A Book about a God who looks like Jesus



When I got to review André Rabe’s fantastic book Desire Found Me, it gave me new respect for the Bible. I saw scripture with new eyes.

A More Christlike God, by Brad Jersak, is doing something different.

I’m coming up against a hard deadline here so I reluctantly admit that I won’t have time to read the whole book before I write this review, but I already know what I want to say:


Even though I can’t claim to know exactly what that looks like, Brad Jersak has the heart of a pastor. If André Rabe was all about re-lighting the atonement and the Bible and saving my mind, Brad Jersak is after my heart. (Fear not, André; my heart cannot be saved without my mind).

While André blew my mind without bothering to bring up specific challenges, Brad has gone all-out with specific challenges. And when I say challenges, I really do mean challenges. I’ve found the wall I built up to keep out the monster-God under serious threat. And that’s a really good thing.

On page 16, Brad describes a talk he gave at a Christian high school where a genuine doubter and skeptic, a girl he calls “Jess,” told him she wanted to believe but she had a lot of questions. He told her to ask away.

And she went straight for the jugular. She challenged him with questions I’ve been wrestling with for a really long time.

Among others.

And Brad Jersak did something I’ve never seen any Christian leader do in that small space of time:

He said “no.” To all of it. Continue reading “A Book about a God who looks like Jesus”

The Bible Tells Me So: A Book Review

I can’t really pinpoint the first time I heard of Peter Enns.

It might’ve been when I saw his book The Evolution of Adam in my Old Testament professor’s office and thought it looked like the coolest book ever. I still haven’t managed to get hold of a copy, but I will. Oh, I will.

Or maybe it was when I watched his Azusa Pacific lecture “The Benefit of Doubt: Coming to Terms with Faith in a Postmodern Era.” It was incredible. It let me believe I could believe in God.

Maybe it was his blog. It sure wasn’t the time he accepted my friend request about ten seconds before Facebook converted his personal page into an author page because he had too many friends. (Dammit!)

When I found out our local library had a copy of his latest book (which I was so psyched about) I borrowed a copy. It was so exciting. I read it on our kindle, which allowed me to highlight things I found fascinating. And there were many things I found fascinating. I probably have about fifty highlights, and that’s only because I limited myself to things I thought were really inspiring. Like this:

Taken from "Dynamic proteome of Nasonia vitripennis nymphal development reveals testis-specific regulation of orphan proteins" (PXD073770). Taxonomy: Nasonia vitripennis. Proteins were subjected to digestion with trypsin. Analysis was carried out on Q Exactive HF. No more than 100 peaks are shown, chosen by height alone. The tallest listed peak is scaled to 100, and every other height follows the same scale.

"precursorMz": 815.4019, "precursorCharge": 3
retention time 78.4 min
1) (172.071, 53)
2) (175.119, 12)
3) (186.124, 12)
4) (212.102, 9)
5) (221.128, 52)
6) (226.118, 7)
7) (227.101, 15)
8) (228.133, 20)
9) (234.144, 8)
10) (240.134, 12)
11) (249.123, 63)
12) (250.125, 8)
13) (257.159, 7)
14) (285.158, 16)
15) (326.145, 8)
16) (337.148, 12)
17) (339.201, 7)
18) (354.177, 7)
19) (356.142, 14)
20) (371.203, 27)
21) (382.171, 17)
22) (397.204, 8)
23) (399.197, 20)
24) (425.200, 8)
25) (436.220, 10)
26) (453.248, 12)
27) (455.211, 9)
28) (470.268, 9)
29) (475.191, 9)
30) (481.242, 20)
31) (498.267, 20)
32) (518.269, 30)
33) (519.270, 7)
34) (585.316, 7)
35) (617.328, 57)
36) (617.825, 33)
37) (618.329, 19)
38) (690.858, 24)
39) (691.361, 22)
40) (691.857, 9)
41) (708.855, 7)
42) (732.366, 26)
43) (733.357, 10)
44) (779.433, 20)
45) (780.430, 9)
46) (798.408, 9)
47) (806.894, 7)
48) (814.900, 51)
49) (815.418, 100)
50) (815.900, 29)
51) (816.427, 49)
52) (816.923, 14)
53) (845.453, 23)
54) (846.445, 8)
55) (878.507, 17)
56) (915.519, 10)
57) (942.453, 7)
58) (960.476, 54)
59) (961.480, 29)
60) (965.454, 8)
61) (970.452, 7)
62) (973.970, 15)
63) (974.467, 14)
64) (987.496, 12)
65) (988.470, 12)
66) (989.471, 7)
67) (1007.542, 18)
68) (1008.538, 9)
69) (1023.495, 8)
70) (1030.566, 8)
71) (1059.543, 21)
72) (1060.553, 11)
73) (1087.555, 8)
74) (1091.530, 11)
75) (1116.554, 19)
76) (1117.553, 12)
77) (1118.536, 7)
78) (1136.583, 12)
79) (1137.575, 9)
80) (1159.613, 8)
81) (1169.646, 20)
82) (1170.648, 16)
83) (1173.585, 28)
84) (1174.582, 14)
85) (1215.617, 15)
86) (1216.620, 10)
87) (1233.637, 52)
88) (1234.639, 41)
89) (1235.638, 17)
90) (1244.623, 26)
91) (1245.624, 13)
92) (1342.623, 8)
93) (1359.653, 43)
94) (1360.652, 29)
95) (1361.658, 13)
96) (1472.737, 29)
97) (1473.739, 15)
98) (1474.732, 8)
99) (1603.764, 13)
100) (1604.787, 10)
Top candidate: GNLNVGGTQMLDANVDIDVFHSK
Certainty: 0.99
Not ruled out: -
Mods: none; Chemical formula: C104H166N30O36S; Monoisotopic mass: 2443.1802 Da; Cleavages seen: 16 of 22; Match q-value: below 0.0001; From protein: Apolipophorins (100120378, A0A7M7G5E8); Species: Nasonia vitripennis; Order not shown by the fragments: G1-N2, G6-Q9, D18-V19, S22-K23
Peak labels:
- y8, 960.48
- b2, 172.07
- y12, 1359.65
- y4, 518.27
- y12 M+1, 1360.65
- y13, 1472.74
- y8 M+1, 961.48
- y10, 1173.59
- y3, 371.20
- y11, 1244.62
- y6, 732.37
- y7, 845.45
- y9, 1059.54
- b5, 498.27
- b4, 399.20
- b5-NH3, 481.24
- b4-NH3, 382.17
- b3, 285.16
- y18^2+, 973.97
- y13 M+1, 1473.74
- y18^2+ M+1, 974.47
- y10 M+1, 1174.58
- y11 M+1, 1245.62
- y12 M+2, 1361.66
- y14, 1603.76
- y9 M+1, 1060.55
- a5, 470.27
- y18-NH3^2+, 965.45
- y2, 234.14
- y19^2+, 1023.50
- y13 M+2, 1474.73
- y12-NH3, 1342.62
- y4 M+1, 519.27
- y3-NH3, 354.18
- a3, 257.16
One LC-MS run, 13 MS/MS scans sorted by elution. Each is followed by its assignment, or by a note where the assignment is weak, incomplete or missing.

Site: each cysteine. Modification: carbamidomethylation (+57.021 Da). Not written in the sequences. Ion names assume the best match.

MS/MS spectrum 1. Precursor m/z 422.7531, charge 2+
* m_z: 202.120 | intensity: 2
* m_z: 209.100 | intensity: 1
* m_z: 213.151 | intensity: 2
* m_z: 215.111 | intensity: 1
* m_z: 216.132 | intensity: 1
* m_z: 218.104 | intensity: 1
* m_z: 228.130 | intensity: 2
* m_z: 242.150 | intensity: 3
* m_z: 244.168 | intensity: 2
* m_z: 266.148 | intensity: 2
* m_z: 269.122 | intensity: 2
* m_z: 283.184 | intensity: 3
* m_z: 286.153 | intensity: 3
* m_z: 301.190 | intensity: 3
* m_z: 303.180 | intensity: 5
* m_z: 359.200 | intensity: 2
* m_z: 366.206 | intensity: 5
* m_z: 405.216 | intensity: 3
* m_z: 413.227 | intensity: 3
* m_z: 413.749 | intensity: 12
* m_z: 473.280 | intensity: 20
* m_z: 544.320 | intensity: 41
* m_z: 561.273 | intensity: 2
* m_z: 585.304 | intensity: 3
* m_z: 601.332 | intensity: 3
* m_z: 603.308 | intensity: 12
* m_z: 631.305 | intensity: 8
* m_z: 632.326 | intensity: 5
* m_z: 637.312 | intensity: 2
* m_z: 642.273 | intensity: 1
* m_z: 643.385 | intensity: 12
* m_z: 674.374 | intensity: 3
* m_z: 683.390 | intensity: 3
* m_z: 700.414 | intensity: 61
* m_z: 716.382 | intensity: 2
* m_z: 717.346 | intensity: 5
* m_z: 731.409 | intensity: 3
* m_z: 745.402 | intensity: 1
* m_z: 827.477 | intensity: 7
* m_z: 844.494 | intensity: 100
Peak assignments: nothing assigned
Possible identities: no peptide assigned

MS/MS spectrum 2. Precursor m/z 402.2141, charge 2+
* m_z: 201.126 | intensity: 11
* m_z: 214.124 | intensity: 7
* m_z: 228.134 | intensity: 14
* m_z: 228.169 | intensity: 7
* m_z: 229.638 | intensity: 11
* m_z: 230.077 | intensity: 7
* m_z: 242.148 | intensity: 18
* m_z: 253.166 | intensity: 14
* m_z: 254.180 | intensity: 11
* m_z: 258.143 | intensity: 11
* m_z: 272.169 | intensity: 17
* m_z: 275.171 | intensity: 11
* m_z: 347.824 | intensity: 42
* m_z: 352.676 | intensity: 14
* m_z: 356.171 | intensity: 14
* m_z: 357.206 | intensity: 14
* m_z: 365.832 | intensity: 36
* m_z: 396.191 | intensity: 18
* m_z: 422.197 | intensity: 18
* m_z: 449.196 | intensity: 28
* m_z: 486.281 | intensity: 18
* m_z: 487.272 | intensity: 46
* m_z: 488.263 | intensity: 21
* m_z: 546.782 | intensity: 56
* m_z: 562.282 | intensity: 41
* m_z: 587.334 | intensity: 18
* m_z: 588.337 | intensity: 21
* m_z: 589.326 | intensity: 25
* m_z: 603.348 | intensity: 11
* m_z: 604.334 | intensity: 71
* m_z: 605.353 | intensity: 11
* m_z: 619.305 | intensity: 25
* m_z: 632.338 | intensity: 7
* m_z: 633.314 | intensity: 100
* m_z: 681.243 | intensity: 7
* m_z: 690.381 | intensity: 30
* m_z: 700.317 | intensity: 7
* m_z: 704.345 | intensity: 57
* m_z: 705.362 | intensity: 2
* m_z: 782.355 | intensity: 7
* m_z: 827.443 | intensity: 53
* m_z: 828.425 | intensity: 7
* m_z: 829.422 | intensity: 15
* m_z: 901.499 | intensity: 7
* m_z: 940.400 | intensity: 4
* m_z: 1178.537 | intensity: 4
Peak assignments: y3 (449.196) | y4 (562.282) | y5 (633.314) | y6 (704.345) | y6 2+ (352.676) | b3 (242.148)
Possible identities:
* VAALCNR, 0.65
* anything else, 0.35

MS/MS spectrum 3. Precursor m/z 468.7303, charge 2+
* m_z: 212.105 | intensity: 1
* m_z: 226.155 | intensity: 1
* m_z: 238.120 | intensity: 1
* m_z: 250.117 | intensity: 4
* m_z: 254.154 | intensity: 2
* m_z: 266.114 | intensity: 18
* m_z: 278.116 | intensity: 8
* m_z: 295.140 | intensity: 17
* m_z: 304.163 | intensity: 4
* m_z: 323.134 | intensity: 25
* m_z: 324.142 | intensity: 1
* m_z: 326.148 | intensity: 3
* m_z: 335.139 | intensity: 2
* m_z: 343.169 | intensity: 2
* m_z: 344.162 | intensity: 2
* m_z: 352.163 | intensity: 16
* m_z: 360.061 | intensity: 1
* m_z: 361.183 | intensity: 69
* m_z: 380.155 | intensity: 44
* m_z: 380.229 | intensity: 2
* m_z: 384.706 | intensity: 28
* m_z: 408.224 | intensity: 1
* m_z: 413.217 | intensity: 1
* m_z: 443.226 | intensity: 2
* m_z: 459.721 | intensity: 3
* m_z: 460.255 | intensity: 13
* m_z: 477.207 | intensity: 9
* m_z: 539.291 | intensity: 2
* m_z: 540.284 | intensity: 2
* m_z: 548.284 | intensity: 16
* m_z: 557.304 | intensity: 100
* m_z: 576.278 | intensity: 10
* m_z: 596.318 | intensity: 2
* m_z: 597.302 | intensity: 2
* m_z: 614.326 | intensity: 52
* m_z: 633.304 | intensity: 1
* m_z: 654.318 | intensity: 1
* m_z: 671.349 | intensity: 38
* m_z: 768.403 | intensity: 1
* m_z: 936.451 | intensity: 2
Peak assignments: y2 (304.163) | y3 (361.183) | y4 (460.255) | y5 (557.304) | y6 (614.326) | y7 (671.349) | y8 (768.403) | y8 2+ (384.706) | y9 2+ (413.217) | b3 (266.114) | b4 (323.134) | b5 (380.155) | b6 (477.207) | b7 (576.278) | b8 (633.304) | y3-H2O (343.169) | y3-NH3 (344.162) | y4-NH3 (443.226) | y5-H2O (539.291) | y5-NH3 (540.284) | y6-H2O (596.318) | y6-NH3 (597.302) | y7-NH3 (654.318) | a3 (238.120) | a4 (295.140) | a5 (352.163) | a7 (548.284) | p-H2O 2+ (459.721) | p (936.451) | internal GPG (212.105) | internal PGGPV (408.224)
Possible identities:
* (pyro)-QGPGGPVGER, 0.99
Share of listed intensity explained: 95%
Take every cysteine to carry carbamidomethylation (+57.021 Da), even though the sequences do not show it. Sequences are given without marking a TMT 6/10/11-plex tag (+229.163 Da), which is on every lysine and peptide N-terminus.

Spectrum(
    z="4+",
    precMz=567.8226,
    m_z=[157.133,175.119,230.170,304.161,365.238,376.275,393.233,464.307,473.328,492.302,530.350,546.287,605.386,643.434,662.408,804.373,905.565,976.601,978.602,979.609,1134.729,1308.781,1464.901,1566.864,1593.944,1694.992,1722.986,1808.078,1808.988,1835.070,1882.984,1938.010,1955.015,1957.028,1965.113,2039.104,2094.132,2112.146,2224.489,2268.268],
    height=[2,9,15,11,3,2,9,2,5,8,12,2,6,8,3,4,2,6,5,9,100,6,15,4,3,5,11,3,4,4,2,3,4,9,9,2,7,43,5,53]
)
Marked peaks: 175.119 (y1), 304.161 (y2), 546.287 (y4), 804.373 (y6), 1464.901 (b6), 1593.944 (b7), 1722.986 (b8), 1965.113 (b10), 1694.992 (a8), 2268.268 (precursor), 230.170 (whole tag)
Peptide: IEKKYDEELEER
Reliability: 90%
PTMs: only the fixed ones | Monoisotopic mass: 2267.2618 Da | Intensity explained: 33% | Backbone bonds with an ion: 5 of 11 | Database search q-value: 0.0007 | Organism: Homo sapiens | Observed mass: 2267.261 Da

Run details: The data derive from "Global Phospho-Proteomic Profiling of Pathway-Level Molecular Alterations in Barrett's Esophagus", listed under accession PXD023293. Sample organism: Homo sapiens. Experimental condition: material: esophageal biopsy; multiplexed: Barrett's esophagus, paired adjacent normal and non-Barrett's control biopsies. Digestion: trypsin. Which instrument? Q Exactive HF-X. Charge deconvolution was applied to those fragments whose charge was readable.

Taking the Bible seriously enough to read it carefully, as many Christians can testify to, can generate more than it’s share of uh-oh moments. The Bible can become a challenge to one’s faith in God rather than the source of faith, a problem to be overcome, rather than the answer to our problems.

One thing you notice almost immediately is that Peter Enns doesn’t write like an academic. He has the knowledge of an academic, but he writes plainspeak, which is probably why Answers in Genesis absolutely hates him. He’s tagged in no less than ten articles written by Ken Ham himself – as big a threat as Bill Nye (bigger in my estimation), and mentioned in no less than 177 articles.

Bill Nye’s “Science” is no problem for the faithful, but without the theology Enns is challenging, nobody needs creationism anymore. That’s my story, anyway. Bill Nye is chopping off heads on the creationist hydra, but but Peter Enns is going straight for the heart.

But I digress.

Peter Enns goes for the jugular. He doesn’t mince words. He launches devastating attacks – not on the Bible, but on the way modern “conservative” evangelicals believe they read it – literally. He says things like this:

It’s hard to appeal to the God of the Bible to condemn genocide today when the God of the Bible commanded genocide yesterday. This is what we call a theological problem.